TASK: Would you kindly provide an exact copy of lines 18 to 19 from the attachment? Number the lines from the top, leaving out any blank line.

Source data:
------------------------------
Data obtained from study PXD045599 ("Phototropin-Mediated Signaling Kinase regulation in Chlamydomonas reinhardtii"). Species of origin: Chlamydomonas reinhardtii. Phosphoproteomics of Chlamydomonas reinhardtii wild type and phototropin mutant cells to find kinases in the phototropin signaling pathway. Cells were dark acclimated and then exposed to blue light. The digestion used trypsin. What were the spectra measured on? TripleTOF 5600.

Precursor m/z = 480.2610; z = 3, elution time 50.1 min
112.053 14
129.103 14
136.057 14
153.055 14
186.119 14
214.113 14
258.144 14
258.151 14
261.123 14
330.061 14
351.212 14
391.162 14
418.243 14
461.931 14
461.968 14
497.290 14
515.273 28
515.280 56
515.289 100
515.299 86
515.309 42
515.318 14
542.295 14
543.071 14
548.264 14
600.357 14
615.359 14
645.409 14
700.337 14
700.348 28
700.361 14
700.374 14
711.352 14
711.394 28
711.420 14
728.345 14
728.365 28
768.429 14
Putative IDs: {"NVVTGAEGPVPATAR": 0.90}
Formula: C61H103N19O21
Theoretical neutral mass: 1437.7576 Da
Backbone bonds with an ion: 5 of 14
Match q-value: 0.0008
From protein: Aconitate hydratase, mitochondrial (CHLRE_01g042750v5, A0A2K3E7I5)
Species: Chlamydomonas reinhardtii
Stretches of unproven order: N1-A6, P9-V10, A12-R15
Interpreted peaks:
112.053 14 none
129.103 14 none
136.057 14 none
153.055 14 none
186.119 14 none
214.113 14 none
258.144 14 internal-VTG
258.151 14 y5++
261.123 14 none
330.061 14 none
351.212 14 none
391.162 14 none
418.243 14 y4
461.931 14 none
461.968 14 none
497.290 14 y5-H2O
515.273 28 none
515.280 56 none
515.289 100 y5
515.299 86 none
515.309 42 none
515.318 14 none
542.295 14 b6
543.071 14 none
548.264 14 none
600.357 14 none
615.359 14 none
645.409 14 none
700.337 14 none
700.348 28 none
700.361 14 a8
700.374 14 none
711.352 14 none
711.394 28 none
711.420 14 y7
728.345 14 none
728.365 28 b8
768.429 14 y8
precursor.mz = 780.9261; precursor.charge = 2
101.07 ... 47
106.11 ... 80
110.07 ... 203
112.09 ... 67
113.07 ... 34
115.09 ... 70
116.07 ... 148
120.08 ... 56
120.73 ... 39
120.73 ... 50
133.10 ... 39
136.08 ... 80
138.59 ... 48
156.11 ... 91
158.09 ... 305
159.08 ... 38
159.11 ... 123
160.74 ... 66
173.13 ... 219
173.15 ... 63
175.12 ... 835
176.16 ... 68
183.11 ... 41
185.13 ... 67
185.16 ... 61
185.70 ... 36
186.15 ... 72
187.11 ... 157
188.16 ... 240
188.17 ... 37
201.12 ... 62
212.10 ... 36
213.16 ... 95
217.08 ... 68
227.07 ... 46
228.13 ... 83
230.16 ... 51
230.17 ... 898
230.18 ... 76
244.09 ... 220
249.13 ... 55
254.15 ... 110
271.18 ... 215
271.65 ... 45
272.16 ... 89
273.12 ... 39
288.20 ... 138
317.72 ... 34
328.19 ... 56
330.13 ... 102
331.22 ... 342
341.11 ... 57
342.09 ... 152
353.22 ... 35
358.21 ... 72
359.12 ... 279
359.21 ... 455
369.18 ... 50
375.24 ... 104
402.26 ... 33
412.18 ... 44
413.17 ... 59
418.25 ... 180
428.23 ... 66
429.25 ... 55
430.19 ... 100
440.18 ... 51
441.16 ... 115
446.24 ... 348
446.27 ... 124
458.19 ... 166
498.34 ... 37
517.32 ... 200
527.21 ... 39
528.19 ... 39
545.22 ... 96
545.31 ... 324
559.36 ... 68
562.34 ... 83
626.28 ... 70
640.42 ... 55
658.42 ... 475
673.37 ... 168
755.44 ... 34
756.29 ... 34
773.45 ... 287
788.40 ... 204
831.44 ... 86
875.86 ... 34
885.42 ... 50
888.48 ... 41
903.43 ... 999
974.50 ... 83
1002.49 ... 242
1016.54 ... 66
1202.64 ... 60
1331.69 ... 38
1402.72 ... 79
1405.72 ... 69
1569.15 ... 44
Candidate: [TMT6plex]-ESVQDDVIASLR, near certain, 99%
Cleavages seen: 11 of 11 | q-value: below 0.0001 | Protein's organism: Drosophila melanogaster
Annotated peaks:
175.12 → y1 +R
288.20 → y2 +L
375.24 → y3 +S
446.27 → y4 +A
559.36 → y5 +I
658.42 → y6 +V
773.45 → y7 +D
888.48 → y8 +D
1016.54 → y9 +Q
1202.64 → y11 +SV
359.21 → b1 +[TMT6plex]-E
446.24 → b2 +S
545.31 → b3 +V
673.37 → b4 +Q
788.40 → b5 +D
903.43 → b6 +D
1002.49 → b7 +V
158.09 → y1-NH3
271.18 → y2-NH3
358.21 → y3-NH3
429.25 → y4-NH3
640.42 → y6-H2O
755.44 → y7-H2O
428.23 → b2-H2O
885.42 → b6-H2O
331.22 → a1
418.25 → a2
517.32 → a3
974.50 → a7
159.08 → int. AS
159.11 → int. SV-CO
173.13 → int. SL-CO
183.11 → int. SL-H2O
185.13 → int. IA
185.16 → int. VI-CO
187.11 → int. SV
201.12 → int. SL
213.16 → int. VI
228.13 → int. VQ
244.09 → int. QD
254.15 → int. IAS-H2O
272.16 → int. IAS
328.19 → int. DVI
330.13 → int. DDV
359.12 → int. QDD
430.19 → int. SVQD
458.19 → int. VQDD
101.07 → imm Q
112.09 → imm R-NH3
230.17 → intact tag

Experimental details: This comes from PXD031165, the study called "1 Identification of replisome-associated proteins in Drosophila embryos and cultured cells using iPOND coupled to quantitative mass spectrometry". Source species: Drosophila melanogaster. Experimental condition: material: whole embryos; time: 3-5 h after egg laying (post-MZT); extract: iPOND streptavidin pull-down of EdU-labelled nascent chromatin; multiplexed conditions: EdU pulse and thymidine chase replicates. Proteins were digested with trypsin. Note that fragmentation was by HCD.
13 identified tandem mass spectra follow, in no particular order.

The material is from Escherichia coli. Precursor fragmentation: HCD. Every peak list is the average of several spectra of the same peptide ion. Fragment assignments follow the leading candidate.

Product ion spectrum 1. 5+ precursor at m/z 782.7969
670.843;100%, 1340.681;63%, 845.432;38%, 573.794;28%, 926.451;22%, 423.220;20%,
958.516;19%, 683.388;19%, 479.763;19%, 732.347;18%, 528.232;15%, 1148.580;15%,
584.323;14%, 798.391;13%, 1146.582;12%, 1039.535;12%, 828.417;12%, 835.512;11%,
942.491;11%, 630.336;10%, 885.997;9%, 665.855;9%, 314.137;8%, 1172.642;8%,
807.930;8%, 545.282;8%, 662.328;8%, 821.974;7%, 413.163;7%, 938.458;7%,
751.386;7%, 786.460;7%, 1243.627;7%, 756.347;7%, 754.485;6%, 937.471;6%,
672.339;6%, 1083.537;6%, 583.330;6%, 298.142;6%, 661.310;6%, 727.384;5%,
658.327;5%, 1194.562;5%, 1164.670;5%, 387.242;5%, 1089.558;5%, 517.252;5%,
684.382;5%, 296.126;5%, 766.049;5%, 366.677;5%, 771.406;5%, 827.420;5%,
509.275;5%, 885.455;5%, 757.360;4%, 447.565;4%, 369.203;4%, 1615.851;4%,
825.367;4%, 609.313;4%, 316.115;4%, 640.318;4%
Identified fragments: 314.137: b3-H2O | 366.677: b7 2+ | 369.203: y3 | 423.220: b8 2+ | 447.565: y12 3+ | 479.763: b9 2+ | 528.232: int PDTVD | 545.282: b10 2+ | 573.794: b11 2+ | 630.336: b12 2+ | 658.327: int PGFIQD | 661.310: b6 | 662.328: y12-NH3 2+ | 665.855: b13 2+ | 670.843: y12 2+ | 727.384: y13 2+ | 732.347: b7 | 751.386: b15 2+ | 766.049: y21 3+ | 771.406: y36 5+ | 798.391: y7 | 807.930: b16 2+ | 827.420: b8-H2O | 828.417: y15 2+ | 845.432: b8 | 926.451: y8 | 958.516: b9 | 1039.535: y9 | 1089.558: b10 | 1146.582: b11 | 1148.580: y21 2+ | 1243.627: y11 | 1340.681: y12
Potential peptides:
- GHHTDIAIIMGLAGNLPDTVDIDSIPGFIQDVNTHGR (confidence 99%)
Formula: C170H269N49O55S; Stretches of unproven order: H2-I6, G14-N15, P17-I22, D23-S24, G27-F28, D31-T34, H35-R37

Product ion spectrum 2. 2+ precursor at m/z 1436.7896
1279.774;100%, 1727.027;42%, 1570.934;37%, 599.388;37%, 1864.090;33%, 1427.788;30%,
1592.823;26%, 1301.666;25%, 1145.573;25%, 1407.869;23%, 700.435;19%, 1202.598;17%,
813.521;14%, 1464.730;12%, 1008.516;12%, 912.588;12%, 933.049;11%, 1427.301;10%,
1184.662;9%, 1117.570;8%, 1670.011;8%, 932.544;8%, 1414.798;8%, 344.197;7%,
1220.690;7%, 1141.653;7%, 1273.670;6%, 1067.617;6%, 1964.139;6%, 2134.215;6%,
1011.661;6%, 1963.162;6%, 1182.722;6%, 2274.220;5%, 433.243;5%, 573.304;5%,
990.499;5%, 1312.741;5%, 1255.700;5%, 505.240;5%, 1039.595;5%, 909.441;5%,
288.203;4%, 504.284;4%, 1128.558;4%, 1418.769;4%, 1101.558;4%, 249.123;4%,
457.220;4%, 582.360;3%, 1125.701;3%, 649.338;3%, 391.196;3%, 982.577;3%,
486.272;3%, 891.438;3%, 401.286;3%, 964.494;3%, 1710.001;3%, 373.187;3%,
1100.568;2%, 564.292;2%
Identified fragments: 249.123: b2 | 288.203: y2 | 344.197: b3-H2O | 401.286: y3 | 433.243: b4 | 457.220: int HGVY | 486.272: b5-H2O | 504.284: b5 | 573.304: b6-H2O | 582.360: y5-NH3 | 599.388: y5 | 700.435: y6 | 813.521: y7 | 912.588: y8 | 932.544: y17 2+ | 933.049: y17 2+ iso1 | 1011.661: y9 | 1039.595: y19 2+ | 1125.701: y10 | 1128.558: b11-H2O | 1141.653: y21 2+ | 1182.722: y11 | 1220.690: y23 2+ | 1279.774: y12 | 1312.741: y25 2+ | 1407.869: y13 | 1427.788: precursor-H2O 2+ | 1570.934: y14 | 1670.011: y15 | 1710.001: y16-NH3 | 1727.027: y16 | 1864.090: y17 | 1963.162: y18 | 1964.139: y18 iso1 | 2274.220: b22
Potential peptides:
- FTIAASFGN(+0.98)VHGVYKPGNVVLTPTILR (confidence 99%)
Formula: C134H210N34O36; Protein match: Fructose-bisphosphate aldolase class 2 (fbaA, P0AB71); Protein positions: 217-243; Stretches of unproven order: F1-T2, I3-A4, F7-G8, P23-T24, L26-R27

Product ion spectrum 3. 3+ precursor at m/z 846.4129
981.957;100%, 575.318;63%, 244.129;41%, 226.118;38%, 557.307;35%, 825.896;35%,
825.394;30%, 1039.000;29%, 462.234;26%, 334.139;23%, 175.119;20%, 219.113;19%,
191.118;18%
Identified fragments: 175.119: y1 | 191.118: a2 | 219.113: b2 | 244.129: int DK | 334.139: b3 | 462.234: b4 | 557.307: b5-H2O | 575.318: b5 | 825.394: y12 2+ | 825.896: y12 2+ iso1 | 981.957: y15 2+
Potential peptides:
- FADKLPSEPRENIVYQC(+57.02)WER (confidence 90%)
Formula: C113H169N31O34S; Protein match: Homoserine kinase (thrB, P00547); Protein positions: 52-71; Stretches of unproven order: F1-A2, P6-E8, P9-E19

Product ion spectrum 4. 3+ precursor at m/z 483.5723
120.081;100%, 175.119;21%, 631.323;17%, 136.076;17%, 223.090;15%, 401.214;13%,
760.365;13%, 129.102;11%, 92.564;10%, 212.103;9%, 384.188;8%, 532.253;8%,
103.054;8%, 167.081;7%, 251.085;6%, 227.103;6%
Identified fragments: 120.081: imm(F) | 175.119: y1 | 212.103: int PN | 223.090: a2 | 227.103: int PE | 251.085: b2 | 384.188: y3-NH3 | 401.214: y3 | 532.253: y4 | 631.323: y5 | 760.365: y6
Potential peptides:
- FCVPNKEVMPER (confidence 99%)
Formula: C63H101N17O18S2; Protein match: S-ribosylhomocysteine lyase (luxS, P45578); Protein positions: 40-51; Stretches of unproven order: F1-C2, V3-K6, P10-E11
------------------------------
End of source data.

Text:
497.290 14
515.273 28